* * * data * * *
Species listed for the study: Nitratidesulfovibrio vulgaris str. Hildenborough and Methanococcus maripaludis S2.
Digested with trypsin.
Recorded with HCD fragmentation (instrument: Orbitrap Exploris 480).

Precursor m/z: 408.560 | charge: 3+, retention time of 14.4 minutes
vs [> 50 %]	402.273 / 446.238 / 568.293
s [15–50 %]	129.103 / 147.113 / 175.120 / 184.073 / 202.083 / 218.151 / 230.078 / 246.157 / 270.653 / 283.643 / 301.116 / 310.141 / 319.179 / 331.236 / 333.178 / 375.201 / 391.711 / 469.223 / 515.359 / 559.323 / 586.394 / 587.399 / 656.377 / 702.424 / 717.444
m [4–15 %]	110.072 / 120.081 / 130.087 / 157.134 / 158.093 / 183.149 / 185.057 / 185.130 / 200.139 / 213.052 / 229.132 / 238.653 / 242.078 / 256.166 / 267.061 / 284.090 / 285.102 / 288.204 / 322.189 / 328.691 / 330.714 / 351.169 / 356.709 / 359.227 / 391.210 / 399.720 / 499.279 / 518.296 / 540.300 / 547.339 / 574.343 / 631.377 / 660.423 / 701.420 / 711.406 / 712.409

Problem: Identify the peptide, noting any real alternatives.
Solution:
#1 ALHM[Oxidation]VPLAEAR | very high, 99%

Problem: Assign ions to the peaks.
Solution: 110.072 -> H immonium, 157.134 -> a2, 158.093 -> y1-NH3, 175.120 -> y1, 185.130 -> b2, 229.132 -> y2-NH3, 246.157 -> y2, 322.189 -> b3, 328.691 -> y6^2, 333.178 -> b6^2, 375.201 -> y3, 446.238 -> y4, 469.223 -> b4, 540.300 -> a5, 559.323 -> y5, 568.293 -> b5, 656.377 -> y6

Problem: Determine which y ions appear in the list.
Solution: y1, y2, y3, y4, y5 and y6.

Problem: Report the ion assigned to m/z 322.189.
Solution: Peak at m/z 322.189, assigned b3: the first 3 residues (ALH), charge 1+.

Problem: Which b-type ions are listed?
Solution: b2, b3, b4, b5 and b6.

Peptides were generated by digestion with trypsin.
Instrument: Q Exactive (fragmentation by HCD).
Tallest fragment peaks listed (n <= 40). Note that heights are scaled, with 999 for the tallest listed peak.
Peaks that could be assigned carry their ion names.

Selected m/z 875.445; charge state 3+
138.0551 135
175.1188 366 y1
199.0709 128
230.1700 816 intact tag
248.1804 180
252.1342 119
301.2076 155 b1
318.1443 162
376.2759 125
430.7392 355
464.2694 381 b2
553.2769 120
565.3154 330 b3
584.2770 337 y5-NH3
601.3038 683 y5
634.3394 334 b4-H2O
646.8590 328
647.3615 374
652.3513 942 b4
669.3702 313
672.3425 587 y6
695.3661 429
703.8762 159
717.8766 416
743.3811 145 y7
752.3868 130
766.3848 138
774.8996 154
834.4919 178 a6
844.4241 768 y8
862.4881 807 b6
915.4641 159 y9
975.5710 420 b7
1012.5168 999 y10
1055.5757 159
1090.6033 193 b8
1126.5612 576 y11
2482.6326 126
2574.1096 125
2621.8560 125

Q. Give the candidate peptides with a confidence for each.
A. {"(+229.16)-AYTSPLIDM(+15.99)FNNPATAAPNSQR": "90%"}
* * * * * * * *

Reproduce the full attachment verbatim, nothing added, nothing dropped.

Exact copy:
Species listed for the study: Nitratidesulfovibrio vulgaris str. Hildenborough and Methanococcus maripaludis S2.
Digested with trypsin.
Recorded with HCD fragmentation (instrument: Orbitrap Exploris 480).

Precursor m/z: 408.560 | charge: 3+, retention time of 14.4 minutes
vs [> 50 %]	402.273 / 446.238 / 568.293
s [15–50 %]	129.103 / 147.113 / 175.120 / 184.073 / 202.083 / 218.151 / 230.078 / 246.157 / 270.653 / 283.643 / 301.116 / 310.141 / 319.179 / 331.236 / 333.178 / 375.201 / 391.711 / 469.223 / 515.359 / 559.323 / 586.394 / 587.399 / 656.377 / 702.424 / 717.444
m [4–15 %]	110.072 / 120.081 / 130.087 / 157.134 / 158.093 / 183.149 / 185.057 / 185.130 / 200.139 / 213.052 / 229.132 / 238.653 / 242.078 / 256.166 / 267.061 / 284.090 / 285.102 / 288.204 / 322.189 / 328.691 / 330.714 / 351.169 / 356.709 / 359.227 / 391.210 / 399.720 / 499.279 / 518.296 / 540.300 / 547.339 / 574.343 / 631.377 / 660.423 / 701.420 / 711.406 / 712.409

Problem: Identify the peptide, noting any real alternatives.
Solution:
#1 ALHM[Oxidation]VPLAEAR | very high, 99%

Problem: Assign ions to the peaks.
Solution: 110.072 -> H immonium, 157.134 -> a2, 158.093 -> y1-NH3, 175.120 -> y1, 185.130 -> b2, 229.132 -> y2-NH3, 246.157 -> y2, 322.189 -> b3, 328.691 -> y6^2, 333.178 -> b6^2, 375.201 -> y3, 446.238 -> y4, 469.223 -> b4, 540.300 -> a5, 559.323 -> y5, 568.293 -> b5, 656.377 -> y6

Problem: Determine which y ions appear in the list.
Solution: y1, y2, y3, y4, y5 and y6.

Problem: Report the ion assigned to m/z 322.189.
Solution: Peak at m/z 322.189, assigned b3: the first 3 residues (ALH), charge 1+.

Problem: Which b-type ions are listed?
Solution: b2, b3, b4, b5 and b6.

Peptides were generated by digestion with trypsin.
Instrument: Q Exactive (fragmentation by HCD).
Tallest fragment peaks listed (n <= 40). Note that heights are scaled, with 999 for the tallest listed peak.
Peaks that could be assigned carry their ion names.

Selected m/z 875.445; charge state 3+
138.0551 135
175.1188 366 y1
199.0709 128
230.1700 816 intact tag
248.1804 180
252.1342 119
301.2076 155 b1
318.1443 162
376.2759 125
430.7392 355
464.2694 381 b2
553.2769 120
565.3154 330 b3
584.2770 337 y5-NH3
601.3038 683 y5
634.3394 334 b4-H2O
646.8590 328
647.3615 374
652.3513 942 b4
669.3702 313
672.3425 587 y6
695.3661 429
703.8762 159
717.8766 416
743.3811 145 y7
752.3868 130
766.3848 138
774.8996 154
834.4919 178 a6
844.4241 768 y8
862.4881 807 b6
915.4641 159 y9
975.5710 420 b7
1012.5168 999 y10
1055.5757 159
1090.6033 193 b8
1126.5612 576 y11
2482.6326 126
2574.1096 125
2621.8560 125

Q. Give the candidate peptides with a confidence for each.
A. {"(+229.16)-AYTSPLIDM(+15.99)FNNPATAAPNSQR": "90%"}